International Normalized Ratio (INR) is a blood test used to determine the correct dose of warfarin, and monitor its anticoagulant effects. The higher the INR, the longer time it will take to clot, leading to a higher risk of bleeding. Warfarin has a narrow therapeutic range, and requires an INR of 2-3 in order to work effectively. It could take weeks to months to stabilize due to variations in responses to warfarin. The dosages for warfarin vary among individuals, and are affected by factors such as genetics, age, body size, diet, medications and underlying medical conditions. Genetics Genetic variations in the CYP2C9, VKORC1, CYP4F2 and GGCX genes alter how the body responds to warfarin and can cause warfarin sensitivity. Genetic variations are the greatest contributing factor to variances in responses to warfarin. Age In general, age and the required warfarin dosage have an inverse relationship. As people become older, less warfarin is needed, possibly due to a gradual decrease in metabolism over time. Body size Body size and warfarin dose are correlated in a direct relationship. A shorter stature and a lower body weight will require a smaller dose of warfarin. Diet Vitamin K in foods can alter the required dosage of warfarin. People with a Vitamin K-rich diet may need increased warfarin doses, as Vitamin K can reduce the effectiveness of warfarin. Foods that are rich in Vitamin K include spinach, broccoli, grapes, parsley and avocado. Medications Over-the-counter medications, herbs and supplements can affect warfarin dosage. Some medications such as aspirin, anti-inflammatory drugs and antibiotics can increase the effectiveness of warfarin, leading to increased risk of abnormal bleeding. On the contrary, some medications such as rifampin and carbamazepine can decrease the effectiveness of warfarin, leading to increased risk of hemorrhage or thrombotic events. Medical conditions Underlying health conditions can affect the amount of warfarin required. For example, people with congestive heart failure may require a lower dose. People who have thyroid, liver or kidney disease may also require a lower dose, possibly due to a lowered drug metabolism capacity in these organs. People with gastrointestinal problems, however, may need a higher dose due to their decreased ability to absorb so more warfarin will be required to sustain the same anticoagulant effect. References: Pavani A, Naushad SM,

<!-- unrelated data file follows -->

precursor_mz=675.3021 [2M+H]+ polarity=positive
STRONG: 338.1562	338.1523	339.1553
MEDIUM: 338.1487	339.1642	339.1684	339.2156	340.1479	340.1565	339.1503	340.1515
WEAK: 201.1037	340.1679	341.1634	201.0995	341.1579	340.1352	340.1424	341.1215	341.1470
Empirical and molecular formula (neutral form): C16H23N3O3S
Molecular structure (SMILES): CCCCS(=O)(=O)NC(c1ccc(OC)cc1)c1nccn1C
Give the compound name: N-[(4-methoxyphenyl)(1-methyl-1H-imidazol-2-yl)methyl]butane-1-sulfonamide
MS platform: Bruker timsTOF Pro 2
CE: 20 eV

Rupasree Y, Kumar TR, Malempati AR, Pinjala RK, Mushra RC, Kutala VK (2012). Optimization of warfarin dose by population-specific pharmacogenomic algorithm. Pharmacogenomics J. 12(4): 306-11. Warfarin Uses, Dosage, Side Effects.